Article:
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- Sylvia's Marriage - 1/43 -



"The importance of the theme cannot be doubted, and no one hitherto ignorant of the ravages of the evil and therefore, by implication, in need of being convinced can refuse general agreement with Mr. Sinclair upon the question as he argues it. The character that matters most is very much alive and most entertaining."--_The Times._

"Very severe and courageous. It would, indeed, be difficult to deny or extenuate the appalling truth of Mr. Sinclair's indictment."-- _The Nation._

"There is not a man nor a grown woman who would not be better for reading Sylvia's Marriage."--_The Globe_

"Those who found Sylvia charming on her first appearance will find her as beautiful and fascinating as ever."--_The Pall Mall.

"A novel that frankly is devoted to the illustration of the dangers that society runs through the marriage of unsound men with unsuspecting women. The time has gone by when any objection was likely to be taken to a perfectly clean discussion of a nasty subject."--_T.P.'s Weekly._














1. I am telling the story of Sylvia Castleman. I should prefer to tell it without mention of myself; but it was written in the book of fate that I should be a decisive factor in her life, and so her story pre-supposes mine. I imagine the impatience of a reader, who is promised a heroine out of a romantic and picturesque "society" world, and finds himself beginning with the autobiography of a farmer's wife on a solitary homestead in Manitoba. But then I remember that Sylvia found me interesting. Putting myself in her place, remembering her eager questions and her exclamations, I am able to see myself as a heroine of fiction.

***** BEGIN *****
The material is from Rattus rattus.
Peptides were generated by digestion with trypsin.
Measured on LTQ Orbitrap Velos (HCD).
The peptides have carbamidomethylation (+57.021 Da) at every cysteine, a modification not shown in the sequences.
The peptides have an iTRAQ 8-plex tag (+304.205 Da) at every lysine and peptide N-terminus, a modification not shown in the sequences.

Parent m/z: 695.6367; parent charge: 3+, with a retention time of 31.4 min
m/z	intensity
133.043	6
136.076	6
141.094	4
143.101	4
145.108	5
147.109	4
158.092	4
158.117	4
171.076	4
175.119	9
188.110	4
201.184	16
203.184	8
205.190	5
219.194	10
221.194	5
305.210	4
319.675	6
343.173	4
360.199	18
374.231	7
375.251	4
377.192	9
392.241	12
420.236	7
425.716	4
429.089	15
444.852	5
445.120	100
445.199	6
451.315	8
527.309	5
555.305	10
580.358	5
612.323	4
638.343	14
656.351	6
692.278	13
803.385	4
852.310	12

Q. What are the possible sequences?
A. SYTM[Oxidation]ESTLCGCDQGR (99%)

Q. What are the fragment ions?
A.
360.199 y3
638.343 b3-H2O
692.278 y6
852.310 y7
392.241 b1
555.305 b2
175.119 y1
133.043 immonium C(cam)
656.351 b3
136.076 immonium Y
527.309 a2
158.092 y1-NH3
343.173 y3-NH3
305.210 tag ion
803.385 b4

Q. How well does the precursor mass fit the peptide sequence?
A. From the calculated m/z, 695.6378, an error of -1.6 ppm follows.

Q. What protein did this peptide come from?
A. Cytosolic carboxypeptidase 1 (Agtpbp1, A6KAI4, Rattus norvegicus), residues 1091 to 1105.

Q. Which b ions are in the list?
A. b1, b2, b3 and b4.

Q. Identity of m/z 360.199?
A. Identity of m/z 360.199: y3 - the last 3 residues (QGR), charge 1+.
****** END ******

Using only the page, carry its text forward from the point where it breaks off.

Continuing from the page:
I was to Sylvia a new and miraculous thing, a self-made woman. I must have been the first "common" person she had ever known intimately. She had seen us afar off, and wondered vaguely about us, consoling herself with the reflection that we probably did not know enough to be unhappy over our sad lot in life. But here I was, actually a soul like herself; and it happened that I knew more than she did, and of things she desperately needed to know. So all the luxury, power and prestige that had been given to Sylvia Castleman seemed as nothing beside Mary Abbott, with her modern attitude and her common-sense.

My girlhood was spent upon a farm in Iowa. My father had eight children, and he drank. Sometimes he struck me; and so it came about that at the age of seventeen I ran away with a boy of twenty who worked upon a neighbour's farm. I wanted a home of my own, and Tom had some money saved up. We journeyed to Manitoba, and took out a homestead, where I spent the next twenty years of my life in a hand-to-hand struggle with Nature which seemed simply incredible to Sylvia when I told her of it.

The man I married turned out to be a petty tyrant. In the first five years of our life he succeeded in killing the love I had for him; but meantime I had borne him three children, and there was nothing to do but make the best of my bargain. I became to outward view a beaten drudge; yet it was the truth that never for an hour did I give up. When I lost what would have been my fourth child, and the doctor told me that I could never have another, I took this for my charter of freedom, and made up my mind to my course; I would raise the children I had, and grow up with them, and move out into life when they did.

This was when I was working eighteen hours a day, more than half of it by lamp-light, in the darkness of our Northern winters. When the accident came, I had been doing the cooking for half a dozen men, who were getting in the wheat upon which our future depended. I fell in my tracks, and lost my child; yet I sat still and white while the men ate supper, and afterwards I washed up the dishes. Such was my life in those days; and I can see before me the face of horror with which Sylvia listened to the story. But these things are common in the experience of women who live upon pioneer farms, and toil as the slave-woman has toiled since civilization began.